Who knew we’d ever be so happy to going back to templating pieces of wood.  Once the frame was in place we needed the pieces of 1/4″ cherry plywood that will serve as the side.  Using our compass we traced the curve of the hull onto one of our scrap 1/4″ strips of wood and cut it down until it fit perfectly in place.  The other two lines were straight enough that we could overlap them onto the first, giving us the edges we needed, before being glued together.  Tracing that template onto our cherry ply we had our side within about 30 minutes.

templating the side of cabinet

To give the cherry plywood a little extra strength and stability we also added a piece of Eurolte to the inside and gave it a coat of epoxy since it will be attaching to an aluminum frame.  Cutting a few more strips of Eurolite we covered the remaining frame on the inside, and added cleats to place the shelves on top of.

building inside of cabinet

 Using a sheet of 1/2″ marine plywood we made the shelves for the cabinets, only having space for two total.  The top shelf should give plenty of space, the middle one a little less so, and I have no idea what’s going to be able to fit into the crack of the bottom area.  Maybe I should talk to Eagle Creek about some packing cubes that we can neatly store socks and underwear in?

The shelves themselves were slightly harder to make templates for with the odd shape of having to bend around the aluminum frame, but after minimal cursing and only a few wrong cuts with the jig saw on my part, we had them snugly fitting inside and it was time for my favorite part.  Painting!  Any time you hand me a bucket and a paint brush I am filled with joy because it means that area is ether near or at an end.  Plus this time I was even more so excited because it means that we can now transfer our clothes from where they are randomly strewn on the pilot house settee to an actual cabinet.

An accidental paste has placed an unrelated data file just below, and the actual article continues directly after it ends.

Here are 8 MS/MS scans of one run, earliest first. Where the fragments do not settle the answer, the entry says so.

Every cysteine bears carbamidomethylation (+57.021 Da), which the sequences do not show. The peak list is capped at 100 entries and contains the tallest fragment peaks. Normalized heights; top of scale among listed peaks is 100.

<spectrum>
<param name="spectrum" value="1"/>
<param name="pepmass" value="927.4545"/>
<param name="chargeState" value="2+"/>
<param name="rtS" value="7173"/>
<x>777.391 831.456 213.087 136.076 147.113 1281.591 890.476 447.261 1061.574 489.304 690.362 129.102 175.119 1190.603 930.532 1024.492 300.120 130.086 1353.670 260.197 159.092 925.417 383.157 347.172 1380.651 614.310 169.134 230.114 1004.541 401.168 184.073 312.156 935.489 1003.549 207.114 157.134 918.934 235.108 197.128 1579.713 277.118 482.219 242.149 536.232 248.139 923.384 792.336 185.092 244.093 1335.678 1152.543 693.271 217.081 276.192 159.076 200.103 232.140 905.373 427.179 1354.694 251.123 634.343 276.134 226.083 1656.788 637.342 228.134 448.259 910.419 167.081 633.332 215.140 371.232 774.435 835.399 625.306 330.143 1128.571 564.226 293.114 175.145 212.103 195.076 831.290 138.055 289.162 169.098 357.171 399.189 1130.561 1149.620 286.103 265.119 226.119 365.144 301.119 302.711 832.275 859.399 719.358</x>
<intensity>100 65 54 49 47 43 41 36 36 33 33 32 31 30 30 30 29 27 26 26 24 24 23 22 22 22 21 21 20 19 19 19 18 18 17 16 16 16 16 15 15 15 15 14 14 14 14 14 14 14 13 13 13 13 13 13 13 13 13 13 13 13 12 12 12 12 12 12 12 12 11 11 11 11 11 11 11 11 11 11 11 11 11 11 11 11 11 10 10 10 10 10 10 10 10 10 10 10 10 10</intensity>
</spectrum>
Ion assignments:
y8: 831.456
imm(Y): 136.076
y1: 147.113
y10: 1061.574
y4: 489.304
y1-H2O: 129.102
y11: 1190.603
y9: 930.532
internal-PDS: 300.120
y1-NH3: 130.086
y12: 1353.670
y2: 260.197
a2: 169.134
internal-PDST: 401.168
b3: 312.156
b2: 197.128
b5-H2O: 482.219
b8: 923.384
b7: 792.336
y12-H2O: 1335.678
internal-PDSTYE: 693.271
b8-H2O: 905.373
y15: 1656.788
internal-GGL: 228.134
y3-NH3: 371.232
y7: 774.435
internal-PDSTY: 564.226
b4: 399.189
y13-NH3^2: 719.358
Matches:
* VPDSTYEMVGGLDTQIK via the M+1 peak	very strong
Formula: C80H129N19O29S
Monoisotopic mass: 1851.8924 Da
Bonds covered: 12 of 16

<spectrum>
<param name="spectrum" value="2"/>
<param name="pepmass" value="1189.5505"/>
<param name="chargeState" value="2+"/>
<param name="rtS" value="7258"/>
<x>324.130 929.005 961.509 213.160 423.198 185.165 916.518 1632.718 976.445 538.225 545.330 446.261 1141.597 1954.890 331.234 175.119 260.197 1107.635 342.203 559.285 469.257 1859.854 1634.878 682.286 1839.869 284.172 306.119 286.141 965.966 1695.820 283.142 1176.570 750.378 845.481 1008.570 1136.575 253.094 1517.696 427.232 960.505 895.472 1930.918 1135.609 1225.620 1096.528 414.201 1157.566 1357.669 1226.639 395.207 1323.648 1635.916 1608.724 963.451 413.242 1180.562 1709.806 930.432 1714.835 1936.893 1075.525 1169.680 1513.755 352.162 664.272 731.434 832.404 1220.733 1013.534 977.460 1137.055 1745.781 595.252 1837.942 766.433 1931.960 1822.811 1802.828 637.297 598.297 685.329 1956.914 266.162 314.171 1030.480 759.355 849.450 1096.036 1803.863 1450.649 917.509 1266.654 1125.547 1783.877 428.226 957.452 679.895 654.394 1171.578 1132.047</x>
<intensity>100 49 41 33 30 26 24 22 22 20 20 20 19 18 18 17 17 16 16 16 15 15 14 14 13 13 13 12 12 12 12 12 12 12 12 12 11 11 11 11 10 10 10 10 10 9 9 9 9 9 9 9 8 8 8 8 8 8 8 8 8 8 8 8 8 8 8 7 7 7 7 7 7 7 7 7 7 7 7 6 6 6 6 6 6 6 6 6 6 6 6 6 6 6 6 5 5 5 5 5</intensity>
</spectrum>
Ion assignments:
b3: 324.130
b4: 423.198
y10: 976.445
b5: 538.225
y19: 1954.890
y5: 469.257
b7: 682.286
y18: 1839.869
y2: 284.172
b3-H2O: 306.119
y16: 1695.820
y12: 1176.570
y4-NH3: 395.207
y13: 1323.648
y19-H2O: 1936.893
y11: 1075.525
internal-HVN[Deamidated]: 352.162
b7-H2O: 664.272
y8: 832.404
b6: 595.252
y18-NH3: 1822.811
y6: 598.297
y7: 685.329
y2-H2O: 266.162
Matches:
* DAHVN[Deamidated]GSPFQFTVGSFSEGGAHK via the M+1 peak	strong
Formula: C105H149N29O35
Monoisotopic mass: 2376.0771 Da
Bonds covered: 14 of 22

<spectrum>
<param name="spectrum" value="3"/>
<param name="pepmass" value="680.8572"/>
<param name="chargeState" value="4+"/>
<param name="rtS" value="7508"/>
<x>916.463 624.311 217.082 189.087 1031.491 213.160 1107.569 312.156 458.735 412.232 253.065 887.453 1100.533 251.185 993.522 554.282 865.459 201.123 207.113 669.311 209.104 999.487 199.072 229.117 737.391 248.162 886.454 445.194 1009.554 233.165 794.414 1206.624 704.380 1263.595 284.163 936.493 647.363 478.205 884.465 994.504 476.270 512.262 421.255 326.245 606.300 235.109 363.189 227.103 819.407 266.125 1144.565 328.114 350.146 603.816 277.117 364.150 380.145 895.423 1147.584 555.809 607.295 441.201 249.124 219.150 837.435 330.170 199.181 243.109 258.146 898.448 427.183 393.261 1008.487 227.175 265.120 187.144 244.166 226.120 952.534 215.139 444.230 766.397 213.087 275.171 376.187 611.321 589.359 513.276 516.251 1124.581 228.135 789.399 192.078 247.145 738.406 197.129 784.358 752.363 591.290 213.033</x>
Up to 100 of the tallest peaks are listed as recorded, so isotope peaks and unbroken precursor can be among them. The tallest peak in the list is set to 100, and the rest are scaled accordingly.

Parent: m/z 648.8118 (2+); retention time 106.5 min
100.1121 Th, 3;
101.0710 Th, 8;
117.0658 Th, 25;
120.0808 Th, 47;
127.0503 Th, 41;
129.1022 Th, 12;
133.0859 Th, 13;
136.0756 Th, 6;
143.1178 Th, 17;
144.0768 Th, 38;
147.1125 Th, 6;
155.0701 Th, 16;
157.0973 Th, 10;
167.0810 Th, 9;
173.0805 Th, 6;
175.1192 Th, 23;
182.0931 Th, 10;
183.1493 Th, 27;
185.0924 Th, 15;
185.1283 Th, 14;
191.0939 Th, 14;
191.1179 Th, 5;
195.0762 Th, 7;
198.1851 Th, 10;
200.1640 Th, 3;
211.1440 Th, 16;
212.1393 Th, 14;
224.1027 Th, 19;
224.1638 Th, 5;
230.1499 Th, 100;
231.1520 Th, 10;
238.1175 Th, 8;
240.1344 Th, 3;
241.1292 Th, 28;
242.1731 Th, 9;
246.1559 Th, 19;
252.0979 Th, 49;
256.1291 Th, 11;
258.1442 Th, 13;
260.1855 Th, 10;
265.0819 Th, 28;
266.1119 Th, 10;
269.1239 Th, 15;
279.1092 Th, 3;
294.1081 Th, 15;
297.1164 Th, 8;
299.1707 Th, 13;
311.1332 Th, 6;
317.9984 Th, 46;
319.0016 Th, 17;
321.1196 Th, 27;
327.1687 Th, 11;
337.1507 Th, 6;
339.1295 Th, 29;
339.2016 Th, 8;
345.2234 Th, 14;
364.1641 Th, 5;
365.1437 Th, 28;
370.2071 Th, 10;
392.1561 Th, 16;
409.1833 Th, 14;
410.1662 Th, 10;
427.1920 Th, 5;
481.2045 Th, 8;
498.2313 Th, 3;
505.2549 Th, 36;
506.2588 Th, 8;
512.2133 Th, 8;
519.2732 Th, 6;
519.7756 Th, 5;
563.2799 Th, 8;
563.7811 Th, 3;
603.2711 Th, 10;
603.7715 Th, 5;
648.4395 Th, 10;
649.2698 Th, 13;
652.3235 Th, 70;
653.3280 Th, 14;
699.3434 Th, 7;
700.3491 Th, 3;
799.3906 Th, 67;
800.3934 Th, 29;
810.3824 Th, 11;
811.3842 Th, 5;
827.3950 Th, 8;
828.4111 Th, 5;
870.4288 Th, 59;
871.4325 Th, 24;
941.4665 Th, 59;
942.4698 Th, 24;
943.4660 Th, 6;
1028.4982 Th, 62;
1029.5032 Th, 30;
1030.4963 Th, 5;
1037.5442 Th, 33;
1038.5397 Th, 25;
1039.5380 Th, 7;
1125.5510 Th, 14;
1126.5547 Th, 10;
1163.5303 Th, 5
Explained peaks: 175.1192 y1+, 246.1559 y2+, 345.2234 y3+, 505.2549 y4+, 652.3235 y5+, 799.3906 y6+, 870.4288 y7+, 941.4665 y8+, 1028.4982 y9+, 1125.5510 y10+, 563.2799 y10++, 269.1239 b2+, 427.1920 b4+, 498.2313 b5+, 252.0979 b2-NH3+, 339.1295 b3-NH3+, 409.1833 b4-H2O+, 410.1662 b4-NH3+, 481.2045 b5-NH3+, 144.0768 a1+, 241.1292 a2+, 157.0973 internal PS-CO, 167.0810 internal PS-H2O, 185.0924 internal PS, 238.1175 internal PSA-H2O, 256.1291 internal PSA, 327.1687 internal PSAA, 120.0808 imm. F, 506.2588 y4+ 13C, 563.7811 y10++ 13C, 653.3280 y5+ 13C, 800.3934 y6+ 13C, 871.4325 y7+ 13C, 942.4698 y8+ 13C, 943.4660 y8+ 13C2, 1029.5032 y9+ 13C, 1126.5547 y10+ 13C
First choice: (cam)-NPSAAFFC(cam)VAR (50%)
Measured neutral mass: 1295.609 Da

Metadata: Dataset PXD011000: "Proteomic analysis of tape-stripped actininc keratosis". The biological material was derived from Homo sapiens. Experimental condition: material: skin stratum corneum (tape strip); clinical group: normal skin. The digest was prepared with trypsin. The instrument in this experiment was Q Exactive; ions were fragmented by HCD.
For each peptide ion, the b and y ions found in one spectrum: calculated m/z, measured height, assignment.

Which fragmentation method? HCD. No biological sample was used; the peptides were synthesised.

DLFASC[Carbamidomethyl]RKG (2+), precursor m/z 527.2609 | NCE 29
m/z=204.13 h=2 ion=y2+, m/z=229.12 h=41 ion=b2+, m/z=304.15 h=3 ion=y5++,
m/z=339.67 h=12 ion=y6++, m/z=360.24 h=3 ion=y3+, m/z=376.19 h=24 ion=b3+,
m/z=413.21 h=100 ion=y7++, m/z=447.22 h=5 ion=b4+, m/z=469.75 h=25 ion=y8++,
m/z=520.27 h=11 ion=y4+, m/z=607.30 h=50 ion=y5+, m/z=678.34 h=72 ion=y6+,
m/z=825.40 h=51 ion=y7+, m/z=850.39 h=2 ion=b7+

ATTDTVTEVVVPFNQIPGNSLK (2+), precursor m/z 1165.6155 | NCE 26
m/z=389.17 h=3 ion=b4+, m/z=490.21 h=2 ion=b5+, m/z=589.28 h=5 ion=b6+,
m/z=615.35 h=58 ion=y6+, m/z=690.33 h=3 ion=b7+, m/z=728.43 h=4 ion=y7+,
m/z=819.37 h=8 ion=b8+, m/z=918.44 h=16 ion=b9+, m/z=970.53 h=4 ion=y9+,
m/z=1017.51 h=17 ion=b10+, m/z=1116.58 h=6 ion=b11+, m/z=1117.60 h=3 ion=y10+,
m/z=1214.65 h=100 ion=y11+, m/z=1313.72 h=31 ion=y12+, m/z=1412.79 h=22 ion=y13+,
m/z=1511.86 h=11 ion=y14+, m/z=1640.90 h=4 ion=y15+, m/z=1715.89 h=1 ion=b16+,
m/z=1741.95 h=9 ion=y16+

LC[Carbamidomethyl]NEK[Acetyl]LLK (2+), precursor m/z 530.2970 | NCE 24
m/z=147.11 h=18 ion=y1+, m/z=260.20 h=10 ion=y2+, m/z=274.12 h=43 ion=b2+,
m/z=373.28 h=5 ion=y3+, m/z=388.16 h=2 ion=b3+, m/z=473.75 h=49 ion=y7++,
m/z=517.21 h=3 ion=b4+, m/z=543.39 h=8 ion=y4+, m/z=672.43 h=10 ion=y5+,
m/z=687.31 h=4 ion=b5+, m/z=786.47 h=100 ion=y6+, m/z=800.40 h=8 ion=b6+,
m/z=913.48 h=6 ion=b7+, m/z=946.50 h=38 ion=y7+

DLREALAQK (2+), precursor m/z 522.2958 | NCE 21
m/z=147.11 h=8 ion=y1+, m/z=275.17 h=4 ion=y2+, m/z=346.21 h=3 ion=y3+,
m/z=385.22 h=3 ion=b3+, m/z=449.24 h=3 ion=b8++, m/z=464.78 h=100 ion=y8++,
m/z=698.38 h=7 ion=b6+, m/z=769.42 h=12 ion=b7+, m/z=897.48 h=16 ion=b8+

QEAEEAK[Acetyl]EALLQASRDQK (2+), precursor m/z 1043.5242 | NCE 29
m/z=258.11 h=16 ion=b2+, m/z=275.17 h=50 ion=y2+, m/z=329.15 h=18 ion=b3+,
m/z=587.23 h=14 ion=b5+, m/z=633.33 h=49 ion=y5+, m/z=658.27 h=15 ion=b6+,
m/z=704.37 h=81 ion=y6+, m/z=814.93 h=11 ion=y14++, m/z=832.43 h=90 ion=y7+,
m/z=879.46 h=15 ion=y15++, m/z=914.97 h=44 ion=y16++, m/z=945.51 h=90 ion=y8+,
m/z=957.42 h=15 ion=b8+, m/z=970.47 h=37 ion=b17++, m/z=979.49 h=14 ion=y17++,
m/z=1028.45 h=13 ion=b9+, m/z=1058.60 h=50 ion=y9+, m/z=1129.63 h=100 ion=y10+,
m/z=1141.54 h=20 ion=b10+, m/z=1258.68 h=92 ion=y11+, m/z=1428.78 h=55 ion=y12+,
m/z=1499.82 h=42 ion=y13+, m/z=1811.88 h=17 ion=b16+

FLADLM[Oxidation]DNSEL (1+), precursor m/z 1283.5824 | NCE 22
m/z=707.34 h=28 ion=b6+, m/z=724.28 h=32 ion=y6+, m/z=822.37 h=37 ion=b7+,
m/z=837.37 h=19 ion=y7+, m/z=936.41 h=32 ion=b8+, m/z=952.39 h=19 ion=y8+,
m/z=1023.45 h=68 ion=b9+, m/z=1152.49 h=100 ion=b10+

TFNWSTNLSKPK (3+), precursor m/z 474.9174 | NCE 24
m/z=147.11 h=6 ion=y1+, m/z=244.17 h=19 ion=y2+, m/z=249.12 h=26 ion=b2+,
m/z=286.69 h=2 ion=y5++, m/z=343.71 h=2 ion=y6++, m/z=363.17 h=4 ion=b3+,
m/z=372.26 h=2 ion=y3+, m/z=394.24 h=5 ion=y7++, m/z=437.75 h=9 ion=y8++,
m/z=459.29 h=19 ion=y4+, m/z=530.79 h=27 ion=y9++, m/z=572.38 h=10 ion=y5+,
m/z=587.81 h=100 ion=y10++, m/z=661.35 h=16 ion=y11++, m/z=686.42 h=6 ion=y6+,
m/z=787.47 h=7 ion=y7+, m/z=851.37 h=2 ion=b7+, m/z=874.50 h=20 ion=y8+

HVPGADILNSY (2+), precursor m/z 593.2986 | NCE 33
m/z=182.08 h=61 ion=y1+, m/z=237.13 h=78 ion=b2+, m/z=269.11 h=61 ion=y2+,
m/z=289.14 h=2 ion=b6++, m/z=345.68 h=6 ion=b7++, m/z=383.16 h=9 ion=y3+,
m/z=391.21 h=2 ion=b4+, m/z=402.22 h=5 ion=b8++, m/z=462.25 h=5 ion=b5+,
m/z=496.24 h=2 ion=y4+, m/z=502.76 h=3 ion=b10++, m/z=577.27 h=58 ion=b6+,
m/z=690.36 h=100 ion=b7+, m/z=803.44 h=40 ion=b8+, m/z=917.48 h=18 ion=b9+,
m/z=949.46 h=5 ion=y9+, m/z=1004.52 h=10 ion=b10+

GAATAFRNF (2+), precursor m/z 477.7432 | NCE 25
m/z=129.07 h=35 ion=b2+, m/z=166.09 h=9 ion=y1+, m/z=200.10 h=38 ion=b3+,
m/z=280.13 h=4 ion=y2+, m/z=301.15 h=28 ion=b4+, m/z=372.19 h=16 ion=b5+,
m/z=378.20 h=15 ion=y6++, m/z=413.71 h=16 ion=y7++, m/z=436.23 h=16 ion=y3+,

painting the inside cabinets

 The last part of this project, which we’re still working on at the moment, is making the doors.  They’re being done in tongue and groove, which Matt just about has perfectly down now, so that aspect is coming along nicely.  Getting them to fit into the frame with the exact same spacing on all four sides is a little harder.  Plus at the moment we’re waiting on our hinges to arrive before we can install them.  You know, the kind where you can’t slam the door because even when you try it will shut nice and softly for you?  We’ve opted for those.  A nice option when you live on a boat and a random wave might send the door cracking down on your hand.

framed cabinet without doors

Matt installing cabinet shelves

tongue & groove cabinet face

Tongue & Groove

Monday July 20, 2015